Edit: I have uploaded the beta cad files for those who want to modify what I've done. I have included .step and stl files so you can modify or make your own. I will be writing a large blog post on how to make one, for those who are interested, including getting the software side of things working.
Hello there. My name is Grhmhome and I've been working on a fan handheld for Pico 8, using a Pi Zero W. I've been working on this project for roughly a week now. I'm proficient with Cad, 3D printing, and I've been learning soldering. I wanted to make a handheld for the Pico 8 with the correct aspect ratio screen and I finally found the perfect screen for my project. This post is a quick tutorial on how to get the Waveshare 128x128 RGB OLED display module to work properly. This took me all of yesterday to get to work properly as I had to troubleshoot and do more troubleshooting.
Where to find this screen?
I used the latest version of RetroPie for this project.
Step 1. Wiring the screen. The pins I used are as follows. The connector that comes with the display should be color coded.
VCC (Power +): Any 3.3V GND (Power -): Any GND DIN: GPIO 10 MOSI CLK: GPIO 11 CLK CS: GPIO 8 CE0 DC: GPIO 25 RST: GPIO 24
If you need help on figuring which pin are which, I used this handy site: https://pinout.xyz/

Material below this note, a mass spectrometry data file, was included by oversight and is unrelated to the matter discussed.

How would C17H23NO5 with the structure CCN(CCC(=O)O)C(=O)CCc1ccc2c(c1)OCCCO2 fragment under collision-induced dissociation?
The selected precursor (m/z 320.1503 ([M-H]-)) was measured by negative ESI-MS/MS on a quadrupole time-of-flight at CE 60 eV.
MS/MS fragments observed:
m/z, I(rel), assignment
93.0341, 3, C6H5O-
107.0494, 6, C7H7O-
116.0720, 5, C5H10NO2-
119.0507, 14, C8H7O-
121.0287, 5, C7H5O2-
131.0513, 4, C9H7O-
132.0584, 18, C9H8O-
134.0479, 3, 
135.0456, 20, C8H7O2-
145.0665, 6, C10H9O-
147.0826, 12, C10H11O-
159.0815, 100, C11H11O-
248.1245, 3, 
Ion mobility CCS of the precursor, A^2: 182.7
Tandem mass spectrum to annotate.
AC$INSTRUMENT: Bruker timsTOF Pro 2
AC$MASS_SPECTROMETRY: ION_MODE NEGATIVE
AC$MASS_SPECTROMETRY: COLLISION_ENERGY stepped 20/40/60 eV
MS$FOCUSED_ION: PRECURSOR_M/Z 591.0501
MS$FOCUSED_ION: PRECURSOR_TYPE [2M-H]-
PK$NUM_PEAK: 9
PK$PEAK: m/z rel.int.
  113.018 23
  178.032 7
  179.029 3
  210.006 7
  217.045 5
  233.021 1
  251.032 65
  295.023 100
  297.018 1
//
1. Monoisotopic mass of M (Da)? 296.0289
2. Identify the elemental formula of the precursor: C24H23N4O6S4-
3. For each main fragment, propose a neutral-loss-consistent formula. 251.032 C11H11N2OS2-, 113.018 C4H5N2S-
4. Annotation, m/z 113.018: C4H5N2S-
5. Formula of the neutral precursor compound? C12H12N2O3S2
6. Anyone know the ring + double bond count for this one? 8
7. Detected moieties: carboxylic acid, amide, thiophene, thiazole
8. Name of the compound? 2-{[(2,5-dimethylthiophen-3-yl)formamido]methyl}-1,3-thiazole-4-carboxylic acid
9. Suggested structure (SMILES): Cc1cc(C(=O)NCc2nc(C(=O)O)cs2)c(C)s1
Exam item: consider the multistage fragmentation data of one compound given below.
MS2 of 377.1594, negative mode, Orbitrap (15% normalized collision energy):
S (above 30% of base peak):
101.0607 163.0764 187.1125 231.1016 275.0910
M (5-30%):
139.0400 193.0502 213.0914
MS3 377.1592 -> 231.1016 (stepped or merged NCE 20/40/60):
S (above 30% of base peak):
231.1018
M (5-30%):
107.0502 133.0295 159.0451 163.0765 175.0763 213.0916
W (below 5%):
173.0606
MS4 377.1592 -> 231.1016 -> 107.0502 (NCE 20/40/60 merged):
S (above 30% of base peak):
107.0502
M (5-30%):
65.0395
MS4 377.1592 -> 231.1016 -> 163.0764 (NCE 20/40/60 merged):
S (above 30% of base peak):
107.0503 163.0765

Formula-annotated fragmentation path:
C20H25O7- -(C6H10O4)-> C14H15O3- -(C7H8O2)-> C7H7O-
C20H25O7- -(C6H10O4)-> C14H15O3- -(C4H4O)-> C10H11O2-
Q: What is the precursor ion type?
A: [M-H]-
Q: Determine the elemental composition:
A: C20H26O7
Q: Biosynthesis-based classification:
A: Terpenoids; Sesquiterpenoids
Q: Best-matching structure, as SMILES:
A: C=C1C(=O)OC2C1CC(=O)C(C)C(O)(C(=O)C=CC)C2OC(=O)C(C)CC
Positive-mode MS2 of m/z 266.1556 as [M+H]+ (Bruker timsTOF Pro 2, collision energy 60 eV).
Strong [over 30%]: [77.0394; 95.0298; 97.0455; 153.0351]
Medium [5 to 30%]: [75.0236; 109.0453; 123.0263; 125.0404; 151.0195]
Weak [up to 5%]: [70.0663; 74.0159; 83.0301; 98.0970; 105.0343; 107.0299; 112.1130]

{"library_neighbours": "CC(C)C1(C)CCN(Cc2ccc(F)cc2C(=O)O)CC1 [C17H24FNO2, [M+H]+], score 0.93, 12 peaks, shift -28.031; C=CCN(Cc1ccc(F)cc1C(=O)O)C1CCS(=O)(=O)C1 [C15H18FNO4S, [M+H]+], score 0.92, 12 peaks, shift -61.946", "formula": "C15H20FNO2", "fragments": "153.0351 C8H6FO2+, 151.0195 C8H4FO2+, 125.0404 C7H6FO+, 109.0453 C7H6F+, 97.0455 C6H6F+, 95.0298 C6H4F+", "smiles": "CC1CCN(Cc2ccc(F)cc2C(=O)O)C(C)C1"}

Type sudo raspi-config and enable SPI interfaces. You will also want to configure your system to autologin as Pi and boot into the terminal. If you are using RetroPie like me, you will also have to go into the RetroPie settings and make sure your not booting directly into Emulationstation, but into the terminal and have it autologin as Pi.
Step 3. Install wiring pi and cmake. If your OS doesn't have git, install that too.
sudo apt-get update sudo apt install cmake sudo apt install wiringpi sudo apt install git
Step 5. Clone the git repo git clone https://github.com/juj/fbcp-ili9341.git
Step 6. Edit some of the files. You will need to edit config.h and change //#define UPDATE_FRAMES_WITHOUT_DIFFING
to #define UPDATE_FRAMES_WITHOUT_DIFFING
Also you will want to edit ssd1351.cpp and change the values on line 35 from 97 to 127.
On ssd1351.h you will want to change #define DISPLAY_NATIVE_HEIGHT 96 to 128 on line 21.
Step 7. Once you finish doing that copy the following commands into the terminal.
mkdir build cd build cmake -DSSD1351=ON -DGPIO_TFT_DATA_CONTROL=25 -DGPIO_TFT_RESET_PIN=24 -DSPI_BUS_CLOCK_DIVISOR=20 -DSTATISTICS=0 .. make -j
Make sure the display is working by typing in sudo ./fbcp-ili9341
If the display is working correctly, continue on. If it is not working, you will have to make sure the screen is connected to the correct GPIO pins.
Step 8. Next, you will want to make sure the display driver will autostart when you turn on your Pi Zero. Edit /etc/rc.local and add the following above the line that says exit 0 sudo /home/pi/fbcp-ili9341/build/fbcp-ili9341 &
After that, you will want to edit /boot/config.txt and add the following
hdmi_group=2 hdmi_mode=87 hdmi_cvt=128 128 60 hdmi_force_hotplug=1
If you want to autostart Pico 8, which I'm assuming you are wanting, add another line in /etc/rc.local above exit 0. Change the path accordingly wherever you decided to put Pico 8.
sudo /home/pi/pico-8/pico8 -splore &
Now, when you reboot your system, it should boot directly to Pico 8 every time using the display. I hope this tutorial was helpful. If you have any questions, or if I'm missing anything, feel free to leave a message.